My Blog Week: July 24 to July 30

A black cat, nicknamed Nortie, who serves as Torsade's site ambassador.

All the Latest from Torsade!

 

 

 

 

 

 

 

 

 

 

 

Cartoon of couple with guest

Cartoon of the Week: Looking at Books

 

 

 

 

 

 

A Word on the Week

 

 

Clip Art of GlobeAgitprop (part one)

 

 

 

 

 

Western culture, from the end of WWII, and prolifically in the 1960s and 70s, embraced pop psychology. Ideas of the unconscious mind, of latent and repressed tendencies, got whipped to a consumerist froth by thrillers, both novels and movies. These notions, with their jargon, and the attachment to them by pseudo-authorities, led the public into a number of bad habits.

One was a belief in the hidden—mostly in hidden motives, creating a folkism that face value behaviors are untrustworthy (although readers of serial killer yarns have digested a lot of “hidden personalities” and “hidden memories”, as well). Another, working closely with the first, is the belief that honesty, grounded in authenticity, is terribly important, that polite exchanges are based on lies, that when people say please and thank you, or “thoughts and prayers”, the words are meaningless, with no committed feelings behind them. And that people who express themselves dishonestly must be outed.

These are the pop-psych fundamentals that fuel the “You have a duty to understand me!”/”How dare you claim to understand me?” paradox we’ve seen so much of in social media melees.

By heightening the emotional investment we culturally expect of passing transactions, we diminish our ability to humor and tolerate foibles. Wanting to be not just a good person, but an example of a good person, is a foible of ego.

Vice President Harris fell into controversy this past week, for describing herself to a sight-impaired audience, and announcing her pronouns. The first seems exemplary; the second is worth getting a handle on—we will see pronouns amplified to inflict maximum damage (to Democrats) before the 2022 midterms.

Assignment one: have a good grip on how many voices in public tussles are trolls in the first place, and not voting constituents; and don’t decide immediately after a Twitter session: “This is what people think!”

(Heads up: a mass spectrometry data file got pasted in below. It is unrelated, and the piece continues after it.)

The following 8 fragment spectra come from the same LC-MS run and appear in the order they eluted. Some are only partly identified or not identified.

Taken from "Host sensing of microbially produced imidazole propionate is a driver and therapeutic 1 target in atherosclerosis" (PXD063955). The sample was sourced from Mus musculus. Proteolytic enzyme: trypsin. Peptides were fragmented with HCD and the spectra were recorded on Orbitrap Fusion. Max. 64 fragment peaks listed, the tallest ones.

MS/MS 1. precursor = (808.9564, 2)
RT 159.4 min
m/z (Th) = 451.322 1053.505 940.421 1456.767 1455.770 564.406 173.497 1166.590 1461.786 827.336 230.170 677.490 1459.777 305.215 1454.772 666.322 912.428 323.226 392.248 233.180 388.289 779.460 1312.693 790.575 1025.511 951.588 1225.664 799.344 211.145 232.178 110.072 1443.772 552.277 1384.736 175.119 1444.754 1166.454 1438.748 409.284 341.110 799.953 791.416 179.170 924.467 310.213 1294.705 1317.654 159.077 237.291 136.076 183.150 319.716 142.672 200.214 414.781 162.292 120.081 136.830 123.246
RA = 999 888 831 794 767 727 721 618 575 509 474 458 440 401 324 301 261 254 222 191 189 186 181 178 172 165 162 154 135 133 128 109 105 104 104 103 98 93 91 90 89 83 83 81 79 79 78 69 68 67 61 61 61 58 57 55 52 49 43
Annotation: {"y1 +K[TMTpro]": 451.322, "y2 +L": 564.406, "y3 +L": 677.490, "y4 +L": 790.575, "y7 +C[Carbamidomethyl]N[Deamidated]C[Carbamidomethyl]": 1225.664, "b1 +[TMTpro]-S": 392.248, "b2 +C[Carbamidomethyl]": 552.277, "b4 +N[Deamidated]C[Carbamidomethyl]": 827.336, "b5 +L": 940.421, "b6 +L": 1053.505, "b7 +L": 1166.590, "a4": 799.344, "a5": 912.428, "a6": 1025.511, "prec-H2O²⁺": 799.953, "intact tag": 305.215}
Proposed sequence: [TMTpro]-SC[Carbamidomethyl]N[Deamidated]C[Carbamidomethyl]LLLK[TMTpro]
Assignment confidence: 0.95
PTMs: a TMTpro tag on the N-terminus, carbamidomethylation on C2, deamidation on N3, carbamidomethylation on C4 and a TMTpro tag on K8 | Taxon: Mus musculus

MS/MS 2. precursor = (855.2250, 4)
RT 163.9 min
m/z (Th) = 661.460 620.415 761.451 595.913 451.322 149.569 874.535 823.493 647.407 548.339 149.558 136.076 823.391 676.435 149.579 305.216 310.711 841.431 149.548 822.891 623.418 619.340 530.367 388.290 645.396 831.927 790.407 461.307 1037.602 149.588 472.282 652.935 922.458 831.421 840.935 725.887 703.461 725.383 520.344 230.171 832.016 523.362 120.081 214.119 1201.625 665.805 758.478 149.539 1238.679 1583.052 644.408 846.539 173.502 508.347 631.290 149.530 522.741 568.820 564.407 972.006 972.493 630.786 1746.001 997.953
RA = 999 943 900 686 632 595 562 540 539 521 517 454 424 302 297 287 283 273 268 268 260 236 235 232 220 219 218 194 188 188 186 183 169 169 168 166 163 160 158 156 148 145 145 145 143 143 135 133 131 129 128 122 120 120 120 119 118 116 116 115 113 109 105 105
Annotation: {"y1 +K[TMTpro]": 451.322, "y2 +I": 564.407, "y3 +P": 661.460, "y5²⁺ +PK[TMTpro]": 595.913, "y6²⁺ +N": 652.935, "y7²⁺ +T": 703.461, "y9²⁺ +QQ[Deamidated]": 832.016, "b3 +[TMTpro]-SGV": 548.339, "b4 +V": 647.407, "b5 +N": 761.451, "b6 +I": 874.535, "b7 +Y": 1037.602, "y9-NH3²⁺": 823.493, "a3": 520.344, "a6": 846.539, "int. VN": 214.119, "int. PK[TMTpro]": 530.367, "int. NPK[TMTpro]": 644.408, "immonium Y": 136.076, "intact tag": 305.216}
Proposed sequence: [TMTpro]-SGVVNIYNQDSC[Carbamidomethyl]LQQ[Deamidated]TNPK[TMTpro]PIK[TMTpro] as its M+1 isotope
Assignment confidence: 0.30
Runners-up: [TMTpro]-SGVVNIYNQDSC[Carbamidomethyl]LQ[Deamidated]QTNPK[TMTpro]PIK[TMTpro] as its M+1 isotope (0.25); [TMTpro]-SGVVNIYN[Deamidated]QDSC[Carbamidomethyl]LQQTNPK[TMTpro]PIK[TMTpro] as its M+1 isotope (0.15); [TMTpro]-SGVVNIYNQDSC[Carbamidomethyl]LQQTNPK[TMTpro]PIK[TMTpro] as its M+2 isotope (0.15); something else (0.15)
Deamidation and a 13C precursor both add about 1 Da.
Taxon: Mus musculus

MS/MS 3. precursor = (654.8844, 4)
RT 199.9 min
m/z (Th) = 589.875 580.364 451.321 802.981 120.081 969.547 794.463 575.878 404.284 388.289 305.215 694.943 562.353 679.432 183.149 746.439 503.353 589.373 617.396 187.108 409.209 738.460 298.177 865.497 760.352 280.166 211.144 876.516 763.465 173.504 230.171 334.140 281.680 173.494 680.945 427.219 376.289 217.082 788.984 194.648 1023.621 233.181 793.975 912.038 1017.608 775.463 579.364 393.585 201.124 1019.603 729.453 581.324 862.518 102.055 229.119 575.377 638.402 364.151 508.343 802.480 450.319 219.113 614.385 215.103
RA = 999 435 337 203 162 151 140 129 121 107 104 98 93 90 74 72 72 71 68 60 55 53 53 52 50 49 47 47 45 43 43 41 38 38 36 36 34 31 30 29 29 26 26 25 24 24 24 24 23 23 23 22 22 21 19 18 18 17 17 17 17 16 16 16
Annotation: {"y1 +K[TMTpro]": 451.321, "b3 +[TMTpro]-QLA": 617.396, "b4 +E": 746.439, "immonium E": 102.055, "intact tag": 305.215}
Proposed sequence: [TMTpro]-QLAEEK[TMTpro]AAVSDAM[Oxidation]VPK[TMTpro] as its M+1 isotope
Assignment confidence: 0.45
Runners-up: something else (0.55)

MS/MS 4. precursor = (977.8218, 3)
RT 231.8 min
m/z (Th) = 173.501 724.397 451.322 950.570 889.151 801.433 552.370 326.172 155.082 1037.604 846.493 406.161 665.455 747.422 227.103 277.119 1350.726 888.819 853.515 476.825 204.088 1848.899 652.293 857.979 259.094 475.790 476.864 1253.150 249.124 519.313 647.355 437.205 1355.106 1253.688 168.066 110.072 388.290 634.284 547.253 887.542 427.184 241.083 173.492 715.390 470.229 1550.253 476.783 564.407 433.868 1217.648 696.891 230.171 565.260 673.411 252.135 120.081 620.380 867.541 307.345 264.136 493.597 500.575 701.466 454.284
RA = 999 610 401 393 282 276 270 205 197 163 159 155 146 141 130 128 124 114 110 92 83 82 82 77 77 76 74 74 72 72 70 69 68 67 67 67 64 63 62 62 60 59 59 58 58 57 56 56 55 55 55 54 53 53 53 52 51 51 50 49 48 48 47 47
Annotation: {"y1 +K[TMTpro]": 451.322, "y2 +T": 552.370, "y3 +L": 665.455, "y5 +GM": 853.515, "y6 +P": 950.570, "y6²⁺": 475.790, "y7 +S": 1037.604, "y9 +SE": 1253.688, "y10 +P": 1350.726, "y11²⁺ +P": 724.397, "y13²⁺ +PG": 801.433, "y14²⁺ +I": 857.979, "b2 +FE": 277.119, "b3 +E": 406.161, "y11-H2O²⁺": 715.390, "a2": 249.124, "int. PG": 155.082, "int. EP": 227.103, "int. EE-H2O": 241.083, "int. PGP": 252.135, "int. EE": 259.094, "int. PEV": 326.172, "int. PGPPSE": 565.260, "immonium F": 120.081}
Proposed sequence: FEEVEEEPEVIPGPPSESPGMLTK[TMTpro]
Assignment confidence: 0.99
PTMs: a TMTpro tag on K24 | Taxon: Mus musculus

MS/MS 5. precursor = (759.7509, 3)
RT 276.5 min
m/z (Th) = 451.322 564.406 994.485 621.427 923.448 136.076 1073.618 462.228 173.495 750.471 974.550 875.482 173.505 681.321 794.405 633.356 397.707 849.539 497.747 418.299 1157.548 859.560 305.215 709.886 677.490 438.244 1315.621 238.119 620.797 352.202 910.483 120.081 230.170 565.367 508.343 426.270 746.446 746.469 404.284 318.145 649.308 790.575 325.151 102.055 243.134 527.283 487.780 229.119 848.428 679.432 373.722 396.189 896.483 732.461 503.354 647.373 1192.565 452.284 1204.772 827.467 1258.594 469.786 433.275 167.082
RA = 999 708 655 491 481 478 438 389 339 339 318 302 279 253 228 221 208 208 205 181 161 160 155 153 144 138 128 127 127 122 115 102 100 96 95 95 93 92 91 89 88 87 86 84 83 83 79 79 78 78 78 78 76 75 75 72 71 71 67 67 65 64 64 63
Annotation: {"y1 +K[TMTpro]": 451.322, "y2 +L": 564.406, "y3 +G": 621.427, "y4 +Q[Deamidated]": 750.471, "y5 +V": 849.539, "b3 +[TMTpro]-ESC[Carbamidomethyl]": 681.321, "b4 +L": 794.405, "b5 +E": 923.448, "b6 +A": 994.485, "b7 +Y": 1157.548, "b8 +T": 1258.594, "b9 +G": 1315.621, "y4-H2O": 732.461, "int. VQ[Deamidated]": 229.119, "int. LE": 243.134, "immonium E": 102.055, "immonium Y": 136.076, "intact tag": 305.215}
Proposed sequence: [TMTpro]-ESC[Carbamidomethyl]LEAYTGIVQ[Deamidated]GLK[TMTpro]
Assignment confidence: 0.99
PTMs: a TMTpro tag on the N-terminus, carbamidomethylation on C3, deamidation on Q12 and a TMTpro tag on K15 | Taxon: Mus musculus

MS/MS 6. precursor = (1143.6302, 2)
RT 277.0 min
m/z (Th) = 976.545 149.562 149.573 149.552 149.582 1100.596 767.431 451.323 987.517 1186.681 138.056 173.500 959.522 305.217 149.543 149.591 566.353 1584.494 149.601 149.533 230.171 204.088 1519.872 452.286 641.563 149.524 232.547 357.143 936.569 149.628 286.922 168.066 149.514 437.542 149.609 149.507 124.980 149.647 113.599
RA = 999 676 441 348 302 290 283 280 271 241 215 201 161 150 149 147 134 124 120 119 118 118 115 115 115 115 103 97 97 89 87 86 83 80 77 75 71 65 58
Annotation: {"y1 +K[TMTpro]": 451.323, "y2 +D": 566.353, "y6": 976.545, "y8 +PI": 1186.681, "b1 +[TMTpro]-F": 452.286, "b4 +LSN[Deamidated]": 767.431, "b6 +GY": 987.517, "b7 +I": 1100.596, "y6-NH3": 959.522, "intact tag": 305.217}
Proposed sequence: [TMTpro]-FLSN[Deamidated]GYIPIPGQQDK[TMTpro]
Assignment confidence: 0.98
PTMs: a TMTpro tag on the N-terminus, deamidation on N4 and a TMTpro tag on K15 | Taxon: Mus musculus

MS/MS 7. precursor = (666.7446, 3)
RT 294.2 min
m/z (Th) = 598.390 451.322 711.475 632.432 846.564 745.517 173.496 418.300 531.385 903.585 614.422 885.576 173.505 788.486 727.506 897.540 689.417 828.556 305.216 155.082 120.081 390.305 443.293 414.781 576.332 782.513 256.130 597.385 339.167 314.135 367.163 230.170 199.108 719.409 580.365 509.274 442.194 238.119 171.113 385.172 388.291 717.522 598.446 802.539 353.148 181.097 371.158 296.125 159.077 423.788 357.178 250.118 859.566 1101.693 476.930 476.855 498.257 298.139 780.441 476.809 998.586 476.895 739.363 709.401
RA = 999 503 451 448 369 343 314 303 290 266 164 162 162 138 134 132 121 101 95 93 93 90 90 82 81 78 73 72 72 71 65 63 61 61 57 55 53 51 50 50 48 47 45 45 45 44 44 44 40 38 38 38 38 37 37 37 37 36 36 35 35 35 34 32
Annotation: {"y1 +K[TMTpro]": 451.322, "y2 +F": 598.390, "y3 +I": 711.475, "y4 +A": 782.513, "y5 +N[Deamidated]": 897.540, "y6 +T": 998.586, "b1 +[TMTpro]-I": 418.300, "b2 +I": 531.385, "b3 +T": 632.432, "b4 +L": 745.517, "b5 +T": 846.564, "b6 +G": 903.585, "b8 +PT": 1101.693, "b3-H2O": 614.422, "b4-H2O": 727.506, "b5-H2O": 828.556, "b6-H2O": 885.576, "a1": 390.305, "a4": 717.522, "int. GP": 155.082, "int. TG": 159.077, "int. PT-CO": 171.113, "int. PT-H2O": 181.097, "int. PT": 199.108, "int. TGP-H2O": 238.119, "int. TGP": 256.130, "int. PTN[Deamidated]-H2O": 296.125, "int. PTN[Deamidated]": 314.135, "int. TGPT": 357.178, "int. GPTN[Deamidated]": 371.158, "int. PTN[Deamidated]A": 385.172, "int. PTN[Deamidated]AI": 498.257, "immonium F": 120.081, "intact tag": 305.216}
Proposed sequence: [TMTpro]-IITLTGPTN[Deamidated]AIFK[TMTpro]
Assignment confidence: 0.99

As to the role the issue is playing in the public discourse, here’s an exercise in perspective. Suppose it became a thing—for celebrities, adding to their social media profiles; for politicians, giving speeches and chairing meetings; for influencers of various stripes—to state Pregnancy Status.

“I am not.” “I am.” “I might be.” “I am post-menopausal.” “I was born without a uterus.”

Etc. You might think this would be right-wing craziness…but it could come as easily from the left. All that’s needed is a formula of rhetoric, and the representation that Pregnancy Status Statements are a show of solidarity for women oppressed by Red State governments.

The rhetoric would be: “They want to body-shame women into silence, they want to stop us from publicly discussing our reproductive rights. If confronting pregnancy makes them uncomfortable, then we say—

You can see, the argument might even be a little tempting to a liberal. So let’s say it plainly, Pregnancy Status Statements would be a terrible idea.

 

 

 

 

On Monday, The Sword Decides!, terms bitterly come to between Giovanna and her sake-of-appearances husband. Tuesday, “Queen’s Knight”, the latest Eight poem in the Chess series. Thursday, a reissue of an Uncollected Poem, “Away Like Dust”. On Friday, “The Resident” (which has grown into a novella at the least), ended its first chapter, with Desander learning suggestive things from Teconieshe, about Claudine. Saturday, a Rattus reissue, “Now to Steal”. 
Images on my posts sometimes have a link to related information (click first image), sometimes serious, sometimes whimsical, sometimes in answer to a direct reference. Since people can be leery about links, I include them here: what they are, what sites they point to.

 

 

 


 

 

 

My Blog Week: July 24 to July 30

 

Marjorie Bowen: The Sword Decides! (part fifty-seven)
July 25

 

Eight: Queen’s Knight (poem)
July 26

 

Away Like Dust (poem)
July 28

 

The Resident (part eight)
July 29

 

Now to Steal (poem)
July 30

 

 

 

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